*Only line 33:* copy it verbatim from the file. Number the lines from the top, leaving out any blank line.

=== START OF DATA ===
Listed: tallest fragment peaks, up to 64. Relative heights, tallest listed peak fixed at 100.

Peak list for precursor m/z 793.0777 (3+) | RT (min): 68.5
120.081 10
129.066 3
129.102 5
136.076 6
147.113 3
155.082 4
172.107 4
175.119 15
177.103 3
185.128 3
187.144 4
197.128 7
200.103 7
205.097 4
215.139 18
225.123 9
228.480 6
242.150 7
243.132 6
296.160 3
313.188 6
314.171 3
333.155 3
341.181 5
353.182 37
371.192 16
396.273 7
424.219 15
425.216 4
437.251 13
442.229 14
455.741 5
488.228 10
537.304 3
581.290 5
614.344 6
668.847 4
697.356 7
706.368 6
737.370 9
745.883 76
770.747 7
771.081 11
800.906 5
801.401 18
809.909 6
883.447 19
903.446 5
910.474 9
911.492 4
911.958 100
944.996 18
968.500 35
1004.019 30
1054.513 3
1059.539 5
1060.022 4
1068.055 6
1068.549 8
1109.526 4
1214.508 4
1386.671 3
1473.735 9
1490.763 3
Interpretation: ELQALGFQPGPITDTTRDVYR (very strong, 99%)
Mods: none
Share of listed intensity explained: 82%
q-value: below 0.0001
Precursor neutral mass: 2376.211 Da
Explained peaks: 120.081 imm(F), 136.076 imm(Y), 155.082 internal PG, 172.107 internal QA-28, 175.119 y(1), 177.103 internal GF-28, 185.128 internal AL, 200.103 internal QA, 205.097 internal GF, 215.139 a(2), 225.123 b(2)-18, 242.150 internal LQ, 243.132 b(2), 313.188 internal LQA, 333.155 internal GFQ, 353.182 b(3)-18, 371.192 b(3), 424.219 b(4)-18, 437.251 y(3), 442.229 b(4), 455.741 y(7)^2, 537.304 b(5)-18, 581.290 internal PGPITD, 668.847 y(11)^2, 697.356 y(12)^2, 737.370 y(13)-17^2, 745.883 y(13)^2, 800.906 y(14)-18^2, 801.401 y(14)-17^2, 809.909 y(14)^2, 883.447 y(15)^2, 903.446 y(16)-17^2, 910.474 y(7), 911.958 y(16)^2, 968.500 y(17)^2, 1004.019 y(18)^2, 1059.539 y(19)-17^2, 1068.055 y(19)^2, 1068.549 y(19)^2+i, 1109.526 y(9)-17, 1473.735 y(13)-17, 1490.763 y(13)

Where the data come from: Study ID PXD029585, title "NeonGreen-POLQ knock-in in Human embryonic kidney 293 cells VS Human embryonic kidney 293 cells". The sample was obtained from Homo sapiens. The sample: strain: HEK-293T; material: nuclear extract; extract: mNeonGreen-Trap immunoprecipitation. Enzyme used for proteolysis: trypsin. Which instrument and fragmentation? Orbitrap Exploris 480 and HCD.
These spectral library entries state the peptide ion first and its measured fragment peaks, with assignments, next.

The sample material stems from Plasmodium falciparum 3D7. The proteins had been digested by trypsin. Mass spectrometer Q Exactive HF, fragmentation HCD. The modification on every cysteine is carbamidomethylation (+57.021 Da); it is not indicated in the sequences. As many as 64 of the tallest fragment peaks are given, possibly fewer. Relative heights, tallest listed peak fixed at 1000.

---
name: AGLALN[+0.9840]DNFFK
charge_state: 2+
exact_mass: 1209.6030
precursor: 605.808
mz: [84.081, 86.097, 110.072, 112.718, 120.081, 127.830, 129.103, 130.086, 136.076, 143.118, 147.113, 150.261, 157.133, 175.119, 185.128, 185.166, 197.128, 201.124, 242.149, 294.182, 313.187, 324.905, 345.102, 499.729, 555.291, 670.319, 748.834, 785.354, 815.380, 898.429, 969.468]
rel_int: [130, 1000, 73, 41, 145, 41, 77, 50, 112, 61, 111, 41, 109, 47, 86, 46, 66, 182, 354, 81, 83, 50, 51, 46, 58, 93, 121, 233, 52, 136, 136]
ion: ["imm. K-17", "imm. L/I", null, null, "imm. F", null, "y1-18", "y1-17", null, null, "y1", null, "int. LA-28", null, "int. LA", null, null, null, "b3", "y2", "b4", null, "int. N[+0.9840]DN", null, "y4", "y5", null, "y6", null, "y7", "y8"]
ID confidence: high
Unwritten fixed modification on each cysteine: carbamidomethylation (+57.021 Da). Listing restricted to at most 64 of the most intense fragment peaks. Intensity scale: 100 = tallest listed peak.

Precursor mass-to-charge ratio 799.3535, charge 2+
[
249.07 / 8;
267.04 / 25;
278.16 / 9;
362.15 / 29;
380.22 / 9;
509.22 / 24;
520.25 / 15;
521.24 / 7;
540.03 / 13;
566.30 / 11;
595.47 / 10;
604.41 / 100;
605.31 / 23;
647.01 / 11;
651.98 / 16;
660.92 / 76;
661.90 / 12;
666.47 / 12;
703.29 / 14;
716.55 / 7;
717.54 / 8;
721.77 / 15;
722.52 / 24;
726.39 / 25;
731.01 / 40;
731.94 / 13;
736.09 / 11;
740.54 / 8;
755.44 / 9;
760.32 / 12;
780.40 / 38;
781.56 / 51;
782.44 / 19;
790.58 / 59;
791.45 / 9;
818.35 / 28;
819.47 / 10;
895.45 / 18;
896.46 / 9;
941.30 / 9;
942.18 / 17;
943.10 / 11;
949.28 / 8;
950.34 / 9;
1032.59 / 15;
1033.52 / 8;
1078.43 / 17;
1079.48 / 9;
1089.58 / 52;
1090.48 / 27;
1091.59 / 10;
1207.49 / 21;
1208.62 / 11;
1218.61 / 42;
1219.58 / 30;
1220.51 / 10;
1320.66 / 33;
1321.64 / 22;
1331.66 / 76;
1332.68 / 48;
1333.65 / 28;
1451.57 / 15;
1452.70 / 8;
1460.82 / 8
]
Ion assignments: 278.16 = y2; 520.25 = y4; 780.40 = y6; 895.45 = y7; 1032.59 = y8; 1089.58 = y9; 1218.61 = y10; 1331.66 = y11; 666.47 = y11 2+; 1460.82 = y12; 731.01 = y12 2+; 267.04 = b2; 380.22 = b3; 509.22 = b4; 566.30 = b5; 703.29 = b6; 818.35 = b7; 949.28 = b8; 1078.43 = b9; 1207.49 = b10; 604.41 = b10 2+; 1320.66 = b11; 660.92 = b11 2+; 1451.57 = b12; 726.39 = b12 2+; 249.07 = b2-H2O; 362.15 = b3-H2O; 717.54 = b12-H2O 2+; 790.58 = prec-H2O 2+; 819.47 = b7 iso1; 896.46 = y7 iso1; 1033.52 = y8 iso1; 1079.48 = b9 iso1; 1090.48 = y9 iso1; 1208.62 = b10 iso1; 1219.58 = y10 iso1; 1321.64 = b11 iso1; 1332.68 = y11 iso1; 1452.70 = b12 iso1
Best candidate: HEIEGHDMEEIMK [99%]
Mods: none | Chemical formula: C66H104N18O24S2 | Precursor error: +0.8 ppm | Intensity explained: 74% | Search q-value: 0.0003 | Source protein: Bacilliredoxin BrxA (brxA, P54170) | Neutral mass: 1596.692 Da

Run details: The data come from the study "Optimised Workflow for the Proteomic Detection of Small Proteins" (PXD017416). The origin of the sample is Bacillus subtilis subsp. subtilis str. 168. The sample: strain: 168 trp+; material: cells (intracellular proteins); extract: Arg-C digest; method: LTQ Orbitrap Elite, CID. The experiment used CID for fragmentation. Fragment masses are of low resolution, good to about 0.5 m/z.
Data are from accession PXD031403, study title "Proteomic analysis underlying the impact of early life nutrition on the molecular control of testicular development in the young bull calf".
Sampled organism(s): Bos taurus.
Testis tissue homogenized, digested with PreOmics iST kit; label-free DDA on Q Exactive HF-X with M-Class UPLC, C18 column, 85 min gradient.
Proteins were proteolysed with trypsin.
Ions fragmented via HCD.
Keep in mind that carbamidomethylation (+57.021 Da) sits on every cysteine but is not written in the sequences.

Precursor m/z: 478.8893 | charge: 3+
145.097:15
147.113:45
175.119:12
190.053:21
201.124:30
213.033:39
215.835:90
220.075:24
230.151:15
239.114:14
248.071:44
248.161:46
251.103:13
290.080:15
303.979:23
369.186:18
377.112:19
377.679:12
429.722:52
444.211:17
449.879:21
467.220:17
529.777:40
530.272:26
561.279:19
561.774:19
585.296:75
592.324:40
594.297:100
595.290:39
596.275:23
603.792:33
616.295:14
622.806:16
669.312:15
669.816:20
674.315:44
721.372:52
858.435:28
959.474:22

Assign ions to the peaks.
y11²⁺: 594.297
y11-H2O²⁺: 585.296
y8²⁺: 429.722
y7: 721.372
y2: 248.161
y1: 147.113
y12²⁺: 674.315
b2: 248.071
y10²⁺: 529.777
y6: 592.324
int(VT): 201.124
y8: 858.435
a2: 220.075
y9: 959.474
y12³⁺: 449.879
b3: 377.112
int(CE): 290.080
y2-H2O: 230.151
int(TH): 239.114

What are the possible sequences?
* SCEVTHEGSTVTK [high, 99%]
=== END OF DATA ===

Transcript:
442.229 14